Where the wind had blown sand into the joints and holes of the rocks, cacti and other dry-resistant plants grow. Crouching in depressions was an Aechmea species. Every now and then a small, slightly striped columnar bromeliad grew. Due to its flowering habit, I thought Catopsis. It looked so similar to a Tillandsia paraensis with its slightly reddish leaves.
When I went to large boulders nearby, I suddenly faced flowering orchids. Cattleya elongata grew here in a 1 m˛ clump. Flowering plants were nearly 1 m high. Words are not possible to describe this magnificent sight to me. You simply must have seen something spectacular. As a Tillandsia fan I, who was not that interested in such a sight, was stunned by this plant beauty. The icing on the cake for the trip was finding a few minutes later a rock covered over and over with Tillandsia chapeuensis.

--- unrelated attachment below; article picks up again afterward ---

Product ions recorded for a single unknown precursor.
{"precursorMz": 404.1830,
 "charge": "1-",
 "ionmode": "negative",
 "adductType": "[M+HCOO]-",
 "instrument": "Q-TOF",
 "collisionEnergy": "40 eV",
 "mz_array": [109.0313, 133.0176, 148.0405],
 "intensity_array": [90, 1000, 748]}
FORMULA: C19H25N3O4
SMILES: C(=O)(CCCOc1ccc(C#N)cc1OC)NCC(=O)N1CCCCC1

Just a few metres further on, on a slab of rock was Tillandsia stricta var. piniformis (Trade Name) growing in large groups. But where was the much desired, but rarely found Tillandsia horstii? We had come here only because of this plant which had caused us so much trouble. Only after quite some time, but in the immediate area close to the other two species, it grew on the extreme edge of a slab of rock. You should not get dizzy with this search operation, because otherwise it's virtually impossible to collect any of this "horstii". In my diary I've noted that: to collect is criminal. With roots firmly anchored into the cracks, I had to spend quite some force to draw it from the rock. Once, when I stood at the edge of the rocks, I saw a large group of white shimmering plants under me.I thought that I had discovered a large amount of Tillandsia horstii but a look through the binoculars - and it was "horstii" with the hope of many. There were only white shimmering Hechtias.